RE: old school

Subject: RE: old school
From: Fred Ridder <docudoc -at- hotmail -dot- com>
To: <techwr-l -at- lists -dot- techwr-l -dot- com>
Date: Sun, 25 May 2008 12:02:04 -0400


Apologising in advance for continuing an off-topic thread spun off of anotheroff-topic thread, I have to point out that there is a fundamental problem with
the origin of "church key" proposed below. The problem is simple: it was the can piercer that was added to the cap
removal implement that had existed for many years before beer was ever
put in a can. The "crown cork"--the original (non-twist off) form of the
familiar crimped-on bottle cap--was patented in 1892, and was used to
seal beer and other beverage bottles by the turn of the century. Cap
lifters, which had a clear resemblance to the loop end of a old-style
key (i.e. for a non pin tumbler lock). It was not until about 1933 that cans were used for beverages. Before that time, cans were only used for food. And it should also be noted thatin the early years of canned beverages, a can with a conical top that usedthe familiar crown cork seal (bottle cap) coexisted with flat-top cans and was basically as widely used. But neither form of can was very
popular because they had not developed a lining that wouldn't react
with the acidity in most beverages and impart a metallic taste.

So key-shaped implements for opening beverage bottles existed for at
least 35 years before there was ever any reason to have a punch-type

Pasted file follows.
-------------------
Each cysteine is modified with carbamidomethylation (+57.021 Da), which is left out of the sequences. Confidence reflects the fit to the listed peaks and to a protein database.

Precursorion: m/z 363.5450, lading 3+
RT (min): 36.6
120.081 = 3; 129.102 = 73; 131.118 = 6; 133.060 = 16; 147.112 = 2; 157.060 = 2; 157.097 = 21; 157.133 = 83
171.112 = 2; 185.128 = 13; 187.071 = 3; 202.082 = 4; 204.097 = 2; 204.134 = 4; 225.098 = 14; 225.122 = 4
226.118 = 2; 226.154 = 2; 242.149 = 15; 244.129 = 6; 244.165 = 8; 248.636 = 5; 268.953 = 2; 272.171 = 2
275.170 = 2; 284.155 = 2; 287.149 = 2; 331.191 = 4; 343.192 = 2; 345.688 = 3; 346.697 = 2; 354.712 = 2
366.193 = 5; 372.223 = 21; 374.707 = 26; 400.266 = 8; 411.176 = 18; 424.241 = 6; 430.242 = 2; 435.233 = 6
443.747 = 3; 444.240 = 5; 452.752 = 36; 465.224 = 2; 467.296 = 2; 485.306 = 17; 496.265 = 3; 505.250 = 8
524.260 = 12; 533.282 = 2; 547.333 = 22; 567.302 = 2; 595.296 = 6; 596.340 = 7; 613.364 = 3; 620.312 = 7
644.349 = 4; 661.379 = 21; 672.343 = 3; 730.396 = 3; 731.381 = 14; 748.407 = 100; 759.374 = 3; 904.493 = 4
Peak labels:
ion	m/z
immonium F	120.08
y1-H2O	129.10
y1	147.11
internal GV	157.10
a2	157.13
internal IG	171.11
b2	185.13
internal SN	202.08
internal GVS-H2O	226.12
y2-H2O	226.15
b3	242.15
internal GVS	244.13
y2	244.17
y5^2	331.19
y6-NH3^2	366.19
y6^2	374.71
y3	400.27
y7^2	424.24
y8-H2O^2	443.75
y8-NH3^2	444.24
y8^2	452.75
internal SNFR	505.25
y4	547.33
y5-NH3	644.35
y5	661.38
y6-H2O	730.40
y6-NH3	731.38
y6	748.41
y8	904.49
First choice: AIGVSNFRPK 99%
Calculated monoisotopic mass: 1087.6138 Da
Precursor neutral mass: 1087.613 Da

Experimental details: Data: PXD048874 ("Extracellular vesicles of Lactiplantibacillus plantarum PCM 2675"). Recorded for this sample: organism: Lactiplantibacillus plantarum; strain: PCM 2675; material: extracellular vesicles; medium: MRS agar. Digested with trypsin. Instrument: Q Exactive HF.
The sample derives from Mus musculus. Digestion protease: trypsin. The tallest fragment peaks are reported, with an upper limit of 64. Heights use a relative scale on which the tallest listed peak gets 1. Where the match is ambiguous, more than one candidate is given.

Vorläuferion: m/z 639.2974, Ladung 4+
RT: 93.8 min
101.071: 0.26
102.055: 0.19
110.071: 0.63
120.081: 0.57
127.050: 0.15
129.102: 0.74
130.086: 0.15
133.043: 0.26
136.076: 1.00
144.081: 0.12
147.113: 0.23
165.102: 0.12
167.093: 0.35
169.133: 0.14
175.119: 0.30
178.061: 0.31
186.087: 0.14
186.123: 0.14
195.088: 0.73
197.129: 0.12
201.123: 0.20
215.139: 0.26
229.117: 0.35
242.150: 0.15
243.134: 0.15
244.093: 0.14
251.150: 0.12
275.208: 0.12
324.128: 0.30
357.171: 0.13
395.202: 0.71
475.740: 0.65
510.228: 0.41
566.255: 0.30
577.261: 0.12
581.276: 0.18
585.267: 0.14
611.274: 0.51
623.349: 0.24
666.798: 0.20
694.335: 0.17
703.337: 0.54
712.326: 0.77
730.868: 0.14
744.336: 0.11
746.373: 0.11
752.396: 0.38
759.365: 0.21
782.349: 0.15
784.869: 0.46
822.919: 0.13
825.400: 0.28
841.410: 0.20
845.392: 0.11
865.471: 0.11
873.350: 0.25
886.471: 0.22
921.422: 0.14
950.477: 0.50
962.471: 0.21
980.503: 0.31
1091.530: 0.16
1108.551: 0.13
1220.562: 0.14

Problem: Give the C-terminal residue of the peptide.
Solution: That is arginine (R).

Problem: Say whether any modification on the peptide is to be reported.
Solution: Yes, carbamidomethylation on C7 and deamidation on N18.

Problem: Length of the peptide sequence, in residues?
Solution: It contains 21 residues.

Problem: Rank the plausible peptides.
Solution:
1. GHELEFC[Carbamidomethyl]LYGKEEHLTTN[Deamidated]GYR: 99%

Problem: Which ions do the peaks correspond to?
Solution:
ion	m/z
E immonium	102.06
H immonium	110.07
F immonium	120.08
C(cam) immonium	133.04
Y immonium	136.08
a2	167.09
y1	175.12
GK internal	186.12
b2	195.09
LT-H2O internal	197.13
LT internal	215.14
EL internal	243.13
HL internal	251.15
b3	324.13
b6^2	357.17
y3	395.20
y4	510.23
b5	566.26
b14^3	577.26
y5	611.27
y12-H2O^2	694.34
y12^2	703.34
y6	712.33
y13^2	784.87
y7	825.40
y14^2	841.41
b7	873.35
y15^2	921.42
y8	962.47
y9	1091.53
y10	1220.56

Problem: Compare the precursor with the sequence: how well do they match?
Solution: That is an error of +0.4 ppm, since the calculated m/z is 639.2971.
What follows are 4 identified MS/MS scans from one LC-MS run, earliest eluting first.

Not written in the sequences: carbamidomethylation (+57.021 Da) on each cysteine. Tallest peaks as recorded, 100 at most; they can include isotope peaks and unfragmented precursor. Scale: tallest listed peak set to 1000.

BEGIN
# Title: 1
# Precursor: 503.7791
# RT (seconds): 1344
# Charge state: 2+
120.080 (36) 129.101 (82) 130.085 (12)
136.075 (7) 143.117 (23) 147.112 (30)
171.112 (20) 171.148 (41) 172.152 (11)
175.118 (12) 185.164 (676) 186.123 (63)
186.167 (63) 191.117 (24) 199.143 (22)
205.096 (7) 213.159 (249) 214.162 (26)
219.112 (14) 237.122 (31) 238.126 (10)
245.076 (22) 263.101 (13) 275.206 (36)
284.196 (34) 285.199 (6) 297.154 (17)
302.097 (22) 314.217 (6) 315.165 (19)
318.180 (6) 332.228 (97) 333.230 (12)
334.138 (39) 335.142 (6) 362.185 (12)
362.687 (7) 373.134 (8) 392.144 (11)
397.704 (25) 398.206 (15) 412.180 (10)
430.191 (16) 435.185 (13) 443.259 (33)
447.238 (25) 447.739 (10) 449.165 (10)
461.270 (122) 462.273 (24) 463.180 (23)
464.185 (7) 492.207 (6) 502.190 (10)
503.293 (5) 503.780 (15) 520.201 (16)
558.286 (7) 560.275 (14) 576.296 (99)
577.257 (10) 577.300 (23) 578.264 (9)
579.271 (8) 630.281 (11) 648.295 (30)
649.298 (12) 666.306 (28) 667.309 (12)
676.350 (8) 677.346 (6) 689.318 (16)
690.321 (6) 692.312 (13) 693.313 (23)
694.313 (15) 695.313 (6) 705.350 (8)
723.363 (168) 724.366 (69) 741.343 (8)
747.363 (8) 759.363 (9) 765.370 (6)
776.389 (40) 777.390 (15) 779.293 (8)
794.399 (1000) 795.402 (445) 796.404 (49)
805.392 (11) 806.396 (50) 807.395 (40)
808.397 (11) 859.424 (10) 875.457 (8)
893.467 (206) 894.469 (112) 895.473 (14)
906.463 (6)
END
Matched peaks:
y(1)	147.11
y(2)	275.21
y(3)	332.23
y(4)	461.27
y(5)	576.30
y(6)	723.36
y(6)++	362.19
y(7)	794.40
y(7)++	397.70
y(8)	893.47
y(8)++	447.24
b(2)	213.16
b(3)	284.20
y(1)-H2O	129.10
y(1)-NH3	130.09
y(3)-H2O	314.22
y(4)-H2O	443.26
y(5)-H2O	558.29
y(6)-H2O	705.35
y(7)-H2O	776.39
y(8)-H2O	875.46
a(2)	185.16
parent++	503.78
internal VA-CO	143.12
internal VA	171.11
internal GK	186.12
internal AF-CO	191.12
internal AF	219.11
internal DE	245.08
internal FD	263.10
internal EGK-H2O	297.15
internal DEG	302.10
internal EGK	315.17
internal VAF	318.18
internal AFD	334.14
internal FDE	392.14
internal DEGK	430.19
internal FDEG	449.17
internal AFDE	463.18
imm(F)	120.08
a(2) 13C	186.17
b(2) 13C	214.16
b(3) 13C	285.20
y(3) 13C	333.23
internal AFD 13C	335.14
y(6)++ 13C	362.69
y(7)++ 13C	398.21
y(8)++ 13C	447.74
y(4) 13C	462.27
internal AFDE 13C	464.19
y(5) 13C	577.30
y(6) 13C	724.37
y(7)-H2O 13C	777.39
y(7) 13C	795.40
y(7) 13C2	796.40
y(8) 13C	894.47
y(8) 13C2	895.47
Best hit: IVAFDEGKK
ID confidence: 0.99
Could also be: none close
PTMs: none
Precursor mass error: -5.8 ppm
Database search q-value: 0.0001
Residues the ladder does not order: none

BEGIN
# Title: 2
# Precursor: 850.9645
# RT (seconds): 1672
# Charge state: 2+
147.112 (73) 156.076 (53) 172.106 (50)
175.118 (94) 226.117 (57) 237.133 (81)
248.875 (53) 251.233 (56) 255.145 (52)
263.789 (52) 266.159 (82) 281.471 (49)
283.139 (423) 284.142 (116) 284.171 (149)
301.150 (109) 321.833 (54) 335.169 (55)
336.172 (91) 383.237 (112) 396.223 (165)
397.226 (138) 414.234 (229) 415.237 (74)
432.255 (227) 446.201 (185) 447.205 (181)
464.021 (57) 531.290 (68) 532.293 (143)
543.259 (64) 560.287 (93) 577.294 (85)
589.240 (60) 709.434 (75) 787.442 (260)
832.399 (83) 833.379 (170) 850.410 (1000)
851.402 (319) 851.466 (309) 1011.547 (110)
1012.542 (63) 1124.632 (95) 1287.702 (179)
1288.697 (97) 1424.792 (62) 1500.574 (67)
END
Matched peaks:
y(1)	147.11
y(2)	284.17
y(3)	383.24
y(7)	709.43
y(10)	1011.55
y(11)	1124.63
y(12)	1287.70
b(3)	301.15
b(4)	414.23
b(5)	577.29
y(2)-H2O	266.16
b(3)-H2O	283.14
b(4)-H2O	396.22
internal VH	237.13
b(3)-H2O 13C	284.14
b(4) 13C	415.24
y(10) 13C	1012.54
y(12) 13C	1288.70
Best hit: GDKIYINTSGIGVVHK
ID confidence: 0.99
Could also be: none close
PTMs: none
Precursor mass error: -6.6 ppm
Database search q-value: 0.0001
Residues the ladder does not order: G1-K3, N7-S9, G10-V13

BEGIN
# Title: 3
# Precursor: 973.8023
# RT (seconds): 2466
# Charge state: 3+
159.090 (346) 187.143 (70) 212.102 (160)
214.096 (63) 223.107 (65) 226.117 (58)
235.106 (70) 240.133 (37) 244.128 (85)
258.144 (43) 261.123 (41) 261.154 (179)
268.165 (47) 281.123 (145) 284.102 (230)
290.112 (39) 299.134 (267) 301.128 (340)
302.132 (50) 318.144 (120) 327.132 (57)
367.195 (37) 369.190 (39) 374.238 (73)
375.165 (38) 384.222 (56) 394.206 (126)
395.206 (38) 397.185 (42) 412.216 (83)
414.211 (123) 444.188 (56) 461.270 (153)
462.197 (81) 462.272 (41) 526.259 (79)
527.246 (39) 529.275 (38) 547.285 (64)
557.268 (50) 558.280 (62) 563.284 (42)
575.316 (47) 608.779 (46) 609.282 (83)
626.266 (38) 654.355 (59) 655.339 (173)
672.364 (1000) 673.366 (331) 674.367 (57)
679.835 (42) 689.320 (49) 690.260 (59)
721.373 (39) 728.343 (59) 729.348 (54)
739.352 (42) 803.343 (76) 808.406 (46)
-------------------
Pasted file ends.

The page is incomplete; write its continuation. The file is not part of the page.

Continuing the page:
can opener (as opposed to one that completely removed one end of the
can), let alone any reason to combine them on one universal implement
for openign beverage containers. > Apparently, there is controversy surrounding why a can (and later, bottle)> opener was called a church key. Funny thing about the Internet, the more> information we get, the more controversy we get.> > Here's how I understood the story from people who have told me different> stories about it through my life, which are not consistent with Internet> lore. Back in the ancient days, when beer was sold in tin cans before> poptops, people would need to cut open the can or use a flat, pointed metal> can opener that looked like a key to pierce the can. Churches forbade> drinking, so the key-like can opener got the name "church key." Later, the> church key can opener got a bottle opener stuck on its rear-end for> new-fangled bottle tops. But "church key" refers to the can opener part of> the tool.> > There is no clear story about the truth of the source of the name and most> stories about the history refer to the appearance of the bottle and can> opener combo-tool that resembles a key to a church.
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References:
Re: old school: From: fritillary
RE: old school: From: Lauren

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